A pool of 30 papers37–66 was available for review (table 1). Issues that necessitated the involvement of the third reviewer were identified in four of the papers. This was principally to clarify the issues relating to unconventional study designs.
Most of the trials were conducted in North American countries (n = 23). Most were reported in the 1990s (n = 22) with a minority in the 1970s and 1980s (n = 5). Only three papers were published since 2000. Twenty four of the papers were published in psychology oriented journals.
None of the papers with the exception of Patterson et al53 provided a flowchart to illustrate numbers of subjects randomised or lost during the course of the study. In total 25 of the papers reported RCTs, four of which used cluster randomisation, and four papers reported an experimental design with no random allocation of subjects. As the non-randomised studies differ in their philosophy and the overarching principle of ITT, namely to maintain a comparison of randomised groups does not apply, we shall not consider further these studies.37,49,56,57 One further paper54 was difficult to classify as it reported the results of two separate RCTs (one of which was also separately reported).55 For the purpose of this review, these papers are considered separately, as in the original systematic review.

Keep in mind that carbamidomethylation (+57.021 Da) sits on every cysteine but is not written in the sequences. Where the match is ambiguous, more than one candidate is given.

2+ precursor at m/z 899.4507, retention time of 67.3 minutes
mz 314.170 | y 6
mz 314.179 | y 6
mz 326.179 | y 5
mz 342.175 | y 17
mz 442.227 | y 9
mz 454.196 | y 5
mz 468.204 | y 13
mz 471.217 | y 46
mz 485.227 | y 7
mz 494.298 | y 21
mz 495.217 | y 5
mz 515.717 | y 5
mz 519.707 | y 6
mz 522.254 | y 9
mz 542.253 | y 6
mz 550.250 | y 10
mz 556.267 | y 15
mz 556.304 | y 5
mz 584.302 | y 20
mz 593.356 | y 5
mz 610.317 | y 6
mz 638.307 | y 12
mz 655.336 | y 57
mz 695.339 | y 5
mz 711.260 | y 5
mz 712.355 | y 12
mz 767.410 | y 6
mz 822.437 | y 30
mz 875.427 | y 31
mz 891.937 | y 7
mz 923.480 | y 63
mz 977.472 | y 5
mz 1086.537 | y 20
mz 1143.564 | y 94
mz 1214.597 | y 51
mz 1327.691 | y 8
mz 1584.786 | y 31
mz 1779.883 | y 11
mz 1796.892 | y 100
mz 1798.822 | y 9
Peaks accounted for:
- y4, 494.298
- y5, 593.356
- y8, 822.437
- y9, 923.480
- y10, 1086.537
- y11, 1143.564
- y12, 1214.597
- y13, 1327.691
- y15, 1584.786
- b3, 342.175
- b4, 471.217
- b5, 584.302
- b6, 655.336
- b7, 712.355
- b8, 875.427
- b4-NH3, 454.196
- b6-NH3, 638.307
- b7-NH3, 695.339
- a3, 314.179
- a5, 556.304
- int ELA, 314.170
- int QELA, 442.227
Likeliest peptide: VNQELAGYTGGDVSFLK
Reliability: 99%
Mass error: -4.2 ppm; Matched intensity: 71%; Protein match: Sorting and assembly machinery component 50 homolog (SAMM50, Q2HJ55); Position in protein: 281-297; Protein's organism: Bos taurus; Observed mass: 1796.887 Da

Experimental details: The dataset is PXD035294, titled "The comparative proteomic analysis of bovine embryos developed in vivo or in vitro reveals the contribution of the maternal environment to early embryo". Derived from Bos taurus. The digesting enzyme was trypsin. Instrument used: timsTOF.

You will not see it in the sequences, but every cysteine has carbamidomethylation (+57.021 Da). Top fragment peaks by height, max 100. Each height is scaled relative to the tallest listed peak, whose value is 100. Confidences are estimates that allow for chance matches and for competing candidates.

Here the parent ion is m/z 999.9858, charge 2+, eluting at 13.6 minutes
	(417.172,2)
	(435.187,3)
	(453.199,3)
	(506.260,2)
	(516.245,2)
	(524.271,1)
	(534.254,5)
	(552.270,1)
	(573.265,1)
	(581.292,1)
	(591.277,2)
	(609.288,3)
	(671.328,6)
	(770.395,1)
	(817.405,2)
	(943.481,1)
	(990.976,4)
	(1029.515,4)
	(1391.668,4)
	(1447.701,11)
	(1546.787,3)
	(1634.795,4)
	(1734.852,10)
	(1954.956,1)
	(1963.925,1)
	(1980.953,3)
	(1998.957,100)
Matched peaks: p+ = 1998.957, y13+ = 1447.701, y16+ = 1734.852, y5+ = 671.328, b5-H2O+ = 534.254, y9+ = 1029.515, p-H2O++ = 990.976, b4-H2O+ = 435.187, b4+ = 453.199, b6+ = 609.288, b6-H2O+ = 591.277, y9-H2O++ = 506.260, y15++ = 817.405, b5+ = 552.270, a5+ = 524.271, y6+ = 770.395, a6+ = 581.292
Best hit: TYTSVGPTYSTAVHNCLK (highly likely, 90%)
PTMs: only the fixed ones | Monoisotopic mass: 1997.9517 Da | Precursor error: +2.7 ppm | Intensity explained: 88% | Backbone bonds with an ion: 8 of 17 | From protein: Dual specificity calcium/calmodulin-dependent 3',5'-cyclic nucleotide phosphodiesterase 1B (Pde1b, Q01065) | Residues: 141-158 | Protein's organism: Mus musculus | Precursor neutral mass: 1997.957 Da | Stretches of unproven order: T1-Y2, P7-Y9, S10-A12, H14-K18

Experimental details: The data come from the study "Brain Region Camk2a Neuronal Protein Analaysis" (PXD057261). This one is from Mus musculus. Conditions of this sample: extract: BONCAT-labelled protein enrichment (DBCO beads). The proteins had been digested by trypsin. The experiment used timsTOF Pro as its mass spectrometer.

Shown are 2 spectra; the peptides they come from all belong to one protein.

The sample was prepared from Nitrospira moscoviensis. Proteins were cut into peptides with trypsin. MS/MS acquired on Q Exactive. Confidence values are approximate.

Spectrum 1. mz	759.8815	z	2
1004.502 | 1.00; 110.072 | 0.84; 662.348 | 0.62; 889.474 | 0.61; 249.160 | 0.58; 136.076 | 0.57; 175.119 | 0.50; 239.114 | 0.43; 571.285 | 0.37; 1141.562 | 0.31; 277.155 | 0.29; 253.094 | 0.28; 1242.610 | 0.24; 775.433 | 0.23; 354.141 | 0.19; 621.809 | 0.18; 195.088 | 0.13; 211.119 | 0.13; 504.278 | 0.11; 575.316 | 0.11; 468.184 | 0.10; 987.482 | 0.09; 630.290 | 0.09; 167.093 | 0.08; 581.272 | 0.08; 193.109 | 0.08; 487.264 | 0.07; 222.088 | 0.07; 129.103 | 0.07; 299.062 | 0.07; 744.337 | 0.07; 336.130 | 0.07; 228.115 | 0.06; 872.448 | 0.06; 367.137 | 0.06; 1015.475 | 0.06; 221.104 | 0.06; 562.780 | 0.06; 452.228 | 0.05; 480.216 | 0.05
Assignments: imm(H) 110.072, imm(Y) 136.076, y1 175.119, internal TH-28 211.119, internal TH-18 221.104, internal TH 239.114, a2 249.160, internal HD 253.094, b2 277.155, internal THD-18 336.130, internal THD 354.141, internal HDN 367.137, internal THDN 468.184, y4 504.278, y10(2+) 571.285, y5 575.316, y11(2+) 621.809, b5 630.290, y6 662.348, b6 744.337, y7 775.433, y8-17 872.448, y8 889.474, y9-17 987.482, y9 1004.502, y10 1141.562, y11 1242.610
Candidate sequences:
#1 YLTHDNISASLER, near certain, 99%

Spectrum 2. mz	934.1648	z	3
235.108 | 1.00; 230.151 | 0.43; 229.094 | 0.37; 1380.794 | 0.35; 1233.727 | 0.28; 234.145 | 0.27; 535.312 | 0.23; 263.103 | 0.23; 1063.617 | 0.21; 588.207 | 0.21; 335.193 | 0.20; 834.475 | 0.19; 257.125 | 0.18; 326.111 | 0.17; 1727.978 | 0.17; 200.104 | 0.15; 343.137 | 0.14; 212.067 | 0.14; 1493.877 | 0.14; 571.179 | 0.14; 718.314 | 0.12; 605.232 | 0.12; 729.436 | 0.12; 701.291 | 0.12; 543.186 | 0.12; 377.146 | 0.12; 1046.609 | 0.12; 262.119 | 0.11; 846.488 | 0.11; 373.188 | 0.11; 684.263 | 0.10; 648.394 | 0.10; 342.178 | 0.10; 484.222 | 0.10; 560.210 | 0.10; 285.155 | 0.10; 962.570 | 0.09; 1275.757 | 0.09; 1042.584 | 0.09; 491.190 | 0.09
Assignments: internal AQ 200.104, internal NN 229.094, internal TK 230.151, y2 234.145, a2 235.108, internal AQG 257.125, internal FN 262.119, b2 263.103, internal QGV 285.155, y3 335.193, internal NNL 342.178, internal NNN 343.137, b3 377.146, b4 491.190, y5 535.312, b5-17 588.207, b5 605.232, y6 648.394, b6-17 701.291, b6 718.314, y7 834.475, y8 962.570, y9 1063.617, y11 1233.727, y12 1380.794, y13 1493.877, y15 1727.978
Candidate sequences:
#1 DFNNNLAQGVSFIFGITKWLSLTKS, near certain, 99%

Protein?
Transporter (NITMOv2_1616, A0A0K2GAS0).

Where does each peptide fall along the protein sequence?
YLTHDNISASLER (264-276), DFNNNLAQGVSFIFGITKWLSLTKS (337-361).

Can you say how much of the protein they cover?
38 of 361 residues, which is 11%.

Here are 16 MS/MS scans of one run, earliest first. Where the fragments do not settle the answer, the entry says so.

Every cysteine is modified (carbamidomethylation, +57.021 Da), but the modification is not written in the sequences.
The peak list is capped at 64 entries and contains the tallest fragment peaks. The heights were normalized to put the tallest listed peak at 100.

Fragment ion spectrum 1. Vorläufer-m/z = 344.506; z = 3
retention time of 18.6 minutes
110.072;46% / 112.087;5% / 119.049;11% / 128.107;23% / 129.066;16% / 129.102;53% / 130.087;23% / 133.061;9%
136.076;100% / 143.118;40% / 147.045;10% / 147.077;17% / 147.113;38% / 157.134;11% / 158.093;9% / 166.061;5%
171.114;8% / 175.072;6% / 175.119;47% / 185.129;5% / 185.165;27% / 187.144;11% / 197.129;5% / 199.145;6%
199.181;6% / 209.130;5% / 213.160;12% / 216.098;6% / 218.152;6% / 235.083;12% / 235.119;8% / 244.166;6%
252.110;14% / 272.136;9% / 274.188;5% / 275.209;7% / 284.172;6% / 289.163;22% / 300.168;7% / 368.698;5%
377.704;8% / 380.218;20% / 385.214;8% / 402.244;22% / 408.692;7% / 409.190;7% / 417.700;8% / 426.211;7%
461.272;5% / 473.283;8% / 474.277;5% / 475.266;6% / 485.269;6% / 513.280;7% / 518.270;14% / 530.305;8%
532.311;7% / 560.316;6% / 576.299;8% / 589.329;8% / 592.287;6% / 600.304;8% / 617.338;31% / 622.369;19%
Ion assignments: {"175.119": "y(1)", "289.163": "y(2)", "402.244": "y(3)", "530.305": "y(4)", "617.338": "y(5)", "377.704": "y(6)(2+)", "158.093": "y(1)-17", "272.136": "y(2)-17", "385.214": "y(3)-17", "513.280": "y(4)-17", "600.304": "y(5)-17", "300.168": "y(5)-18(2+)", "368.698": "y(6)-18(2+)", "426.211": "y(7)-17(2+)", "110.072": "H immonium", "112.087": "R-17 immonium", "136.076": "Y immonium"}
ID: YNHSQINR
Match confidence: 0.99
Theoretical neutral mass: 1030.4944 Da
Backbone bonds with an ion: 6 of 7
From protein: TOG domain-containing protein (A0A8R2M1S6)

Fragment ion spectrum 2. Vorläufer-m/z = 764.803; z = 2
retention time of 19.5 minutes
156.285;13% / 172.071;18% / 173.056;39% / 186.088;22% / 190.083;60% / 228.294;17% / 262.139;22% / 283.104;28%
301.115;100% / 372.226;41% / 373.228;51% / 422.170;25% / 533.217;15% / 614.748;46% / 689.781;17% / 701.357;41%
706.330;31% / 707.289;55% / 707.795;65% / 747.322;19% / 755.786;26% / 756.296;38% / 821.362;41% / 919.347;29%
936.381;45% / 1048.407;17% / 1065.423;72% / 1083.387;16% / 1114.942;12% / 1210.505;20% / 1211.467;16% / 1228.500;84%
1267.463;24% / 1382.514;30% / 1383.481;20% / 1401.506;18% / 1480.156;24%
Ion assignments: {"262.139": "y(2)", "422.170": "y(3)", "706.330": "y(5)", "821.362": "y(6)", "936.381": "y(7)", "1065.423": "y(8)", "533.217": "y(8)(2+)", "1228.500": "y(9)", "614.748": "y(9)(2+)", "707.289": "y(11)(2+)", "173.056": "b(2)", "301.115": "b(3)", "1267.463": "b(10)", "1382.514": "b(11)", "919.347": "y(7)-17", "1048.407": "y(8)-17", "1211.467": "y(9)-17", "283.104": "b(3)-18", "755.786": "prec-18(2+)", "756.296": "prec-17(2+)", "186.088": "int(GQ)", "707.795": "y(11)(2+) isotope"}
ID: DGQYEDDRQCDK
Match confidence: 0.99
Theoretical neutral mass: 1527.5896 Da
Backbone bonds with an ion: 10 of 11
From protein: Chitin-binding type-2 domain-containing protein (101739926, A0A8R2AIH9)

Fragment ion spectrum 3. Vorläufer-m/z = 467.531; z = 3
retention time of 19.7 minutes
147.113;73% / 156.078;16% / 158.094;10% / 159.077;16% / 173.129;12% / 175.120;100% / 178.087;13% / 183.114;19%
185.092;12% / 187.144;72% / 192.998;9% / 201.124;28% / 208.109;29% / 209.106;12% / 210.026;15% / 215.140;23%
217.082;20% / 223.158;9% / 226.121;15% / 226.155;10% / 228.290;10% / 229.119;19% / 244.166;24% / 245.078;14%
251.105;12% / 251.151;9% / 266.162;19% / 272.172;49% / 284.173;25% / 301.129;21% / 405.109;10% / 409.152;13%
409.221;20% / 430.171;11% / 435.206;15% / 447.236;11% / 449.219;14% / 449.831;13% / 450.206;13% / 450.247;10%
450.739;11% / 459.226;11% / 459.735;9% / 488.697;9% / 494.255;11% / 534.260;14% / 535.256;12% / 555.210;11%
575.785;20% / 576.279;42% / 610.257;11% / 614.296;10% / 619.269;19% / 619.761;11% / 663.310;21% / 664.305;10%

Even with those papers identified as RCTs, the identification of group allocation proved to be a challenge as some papers described an unconventional study design. For example Truss et al62 had a group of 56 subjects who did not attend the experimental intervention sessions as originally randomised. These subjects were subsequently analysed as a separate control group. A second example was Gross et al43 where again two control groups were used, as the early drop outs (n = 7) from the intervention group were analysed separately despite the fact they had been originally randomised into the treatment group. Additionally, and extrapolated from details of parent drop outs, at least 435 parents must have been randomised in the Cunningham et al paper,40 but only 150 entered the intervention phase.
INTENTION TO TREAT
Only two papers claimed to use ITT. The first61 reported on a Canadian study and was published in 1998 in a mental health/psychology journal. The second53 reported on a UK study and was published in a medical journal. In both studies, subjects were followed up according to their original allocation, but where data were missing because of failure to respond, subjects were excluded from the relevant analyses (see table 2).
In a further paper, the main principles of ITT are applied,44 but the authors do not make an explicit claim nor use the terminology ITT. Instead they state: “because this was designed as an effectiveness trial, the analyses presented below used all of the data available after randomization, regardless of whether the parents attended any group sessions” (page 813). In effect they tried to include all subjects originally recruited to the study. This is an American study published in a psychology journal.